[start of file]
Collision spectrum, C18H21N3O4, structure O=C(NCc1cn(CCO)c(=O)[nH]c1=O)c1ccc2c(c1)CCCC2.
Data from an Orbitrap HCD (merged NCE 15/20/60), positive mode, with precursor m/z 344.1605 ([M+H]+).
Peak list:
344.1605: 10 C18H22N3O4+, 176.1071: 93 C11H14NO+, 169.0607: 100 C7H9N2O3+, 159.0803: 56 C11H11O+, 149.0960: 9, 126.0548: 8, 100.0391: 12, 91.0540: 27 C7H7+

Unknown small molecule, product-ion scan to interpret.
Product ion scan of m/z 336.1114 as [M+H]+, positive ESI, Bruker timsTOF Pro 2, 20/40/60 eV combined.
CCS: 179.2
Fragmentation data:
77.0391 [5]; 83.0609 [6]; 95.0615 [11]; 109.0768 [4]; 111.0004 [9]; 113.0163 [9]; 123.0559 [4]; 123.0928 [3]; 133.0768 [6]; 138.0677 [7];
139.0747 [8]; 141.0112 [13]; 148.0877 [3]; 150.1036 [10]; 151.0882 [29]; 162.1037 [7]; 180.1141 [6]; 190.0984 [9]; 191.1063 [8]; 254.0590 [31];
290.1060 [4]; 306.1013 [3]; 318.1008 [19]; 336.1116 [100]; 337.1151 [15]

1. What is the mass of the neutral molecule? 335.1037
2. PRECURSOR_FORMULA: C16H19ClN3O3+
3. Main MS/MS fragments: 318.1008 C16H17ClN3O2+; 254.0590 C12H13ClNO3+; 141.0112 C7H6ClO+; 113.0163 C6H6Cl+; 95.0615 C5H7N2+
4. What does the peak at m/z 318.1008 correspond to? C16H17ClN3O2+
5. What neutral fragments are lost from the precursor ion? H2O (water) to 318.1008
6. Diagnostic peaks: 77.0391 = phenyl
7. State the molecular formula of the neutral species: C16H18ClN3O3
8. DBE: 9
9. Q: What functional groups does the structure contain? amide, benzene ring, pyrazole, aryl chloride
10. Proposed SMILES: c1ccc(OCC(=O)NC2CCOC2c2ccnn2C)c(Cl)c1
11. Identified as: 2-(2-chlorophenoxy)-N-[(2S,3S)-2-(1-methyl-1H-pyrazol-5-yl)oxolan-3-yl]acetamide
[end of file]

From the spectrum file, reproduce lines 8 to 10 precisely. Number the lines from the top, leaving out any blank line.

Fragmentation data:
77.0391 [5]; 83.0609 [6]; 95.0615 [11]; 109.0768 [4]; 111.0004 [9]; 113.0163 [9]; 123.0559 [4]; 123.0928 [3]; 133.0768 [6]; 138.0677 [7];
139.0747 [8]; 141.0112 [13]; 148.0877 [3]; 150.1036 [10]; 151.0882 [29]; 162.1037 [7]; 180.1141 [6]; 190.0984 [9]; 191.1063 [8]; 254.0590 [31];